What I liked most about this book, however, were the collage illustrations that reminded me a bit of Clare Beaton's Mother Goose Remembers with its bric-à-brac collage except where the latter contains sewing notions, The Secret employs silk flowers and items from nature mingling with ink and paint. The effect is startlingly three dimensional. Recommended for ages 1-4.

The Biggest House in the World, Leo Lionni

Little snail's grandest ambition is to grow up to have the biggest house in the world. To dissuade him, his wise father tells him the story about what happened once upon a time to another snail who dreamt the same. Once that snail figured out how to enlarge his shell, there was no stopping him - eventually his shell became so unwieldy that he could no longer move. Sensitive little ones may be disturbed by the snail's implied death, but the text is vague enough ("slowly faded away") that parents may be able to sidestep this. The snail's being destroyed by his own ambition is certainly sad, but the ending of the book is hopeful. The little snail's life is ahead of him, and he gains a new appreciation for nature and sustainability. For ages 3-6.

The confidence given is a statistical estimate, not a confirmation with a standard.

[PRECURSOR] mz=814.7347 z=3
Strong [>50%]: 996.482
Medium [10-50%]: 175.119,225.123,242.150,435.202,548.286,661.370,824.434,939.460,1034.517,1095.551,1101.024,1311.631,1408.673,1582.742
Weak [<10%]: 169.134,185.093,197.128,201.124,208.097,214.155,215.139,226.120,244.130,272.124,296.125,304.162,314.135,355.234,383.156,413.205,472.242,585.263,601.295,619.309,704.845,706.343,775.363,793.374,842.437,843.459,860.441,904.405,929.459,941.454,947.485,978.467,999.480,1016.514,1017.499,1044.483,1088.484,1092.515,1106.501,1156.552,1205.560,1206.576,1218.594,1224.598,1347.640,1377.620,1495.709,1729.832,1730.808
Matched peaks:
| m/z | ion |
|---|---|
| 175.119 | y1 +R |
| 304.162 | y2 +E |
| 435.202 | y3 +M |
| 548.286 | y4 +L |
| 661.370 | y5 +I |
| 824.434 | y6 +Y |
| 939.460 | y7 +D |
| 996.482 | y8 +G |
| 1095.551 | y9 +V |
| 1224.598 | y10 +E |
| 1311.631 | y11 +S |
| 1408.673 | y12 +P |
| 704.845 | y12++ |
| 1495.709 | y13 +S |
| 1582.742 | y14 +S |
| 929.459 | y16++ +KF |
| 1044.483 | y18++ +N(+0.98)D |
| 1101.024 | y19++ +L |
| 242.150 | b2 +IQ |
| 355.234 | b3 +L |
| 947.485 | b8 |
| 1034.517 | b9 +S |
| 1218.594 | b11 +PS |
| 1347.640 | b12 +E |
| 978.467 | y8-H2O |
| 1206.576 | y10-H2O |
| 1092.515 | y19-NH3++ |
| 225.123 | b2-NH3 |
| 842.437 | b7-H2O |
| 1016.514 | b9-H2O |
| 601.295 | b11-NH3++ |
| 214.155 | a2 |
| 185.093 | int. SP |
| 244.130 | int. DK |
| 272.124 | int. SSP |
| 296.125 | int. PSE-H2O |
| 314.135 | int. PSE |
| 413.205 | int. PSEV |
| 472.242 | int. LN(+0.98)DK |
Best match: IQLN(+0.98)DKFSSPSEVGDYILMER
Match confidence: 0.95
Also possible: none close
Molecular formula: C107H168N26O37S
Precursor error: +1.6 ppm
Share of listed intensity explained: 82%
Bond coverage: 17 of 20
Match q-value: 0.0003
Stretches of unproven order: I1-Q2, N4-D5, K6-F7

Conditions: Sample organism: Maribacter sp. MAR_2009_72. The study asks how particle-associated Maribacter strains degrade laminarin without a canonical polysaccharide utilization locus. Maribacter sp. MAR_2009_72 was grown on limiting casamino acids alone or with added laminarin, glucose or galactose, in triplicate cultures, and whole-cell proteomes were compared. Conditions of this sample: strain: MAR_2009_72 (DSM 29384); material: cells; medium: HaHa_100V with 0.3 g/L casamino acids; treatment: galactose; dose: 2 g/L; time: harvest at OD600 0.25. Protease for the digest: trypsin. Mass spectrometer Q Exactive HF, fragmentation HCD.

The Snail's Spell, Joanne Ryder (written) & Lynne Cherry (illustrated)

"Imagine you are soft and have no bones inside you. Imagine you are grey, the color of smoke," the text invites the reader. A little blonde girl curls up in a garden and pretends to shrink and morph into a snail, seeing the world of the garden from a new perspective. The Snail's Spell differs from other picture books with snails in that it brings up the different body parts of the snail and what they're used for.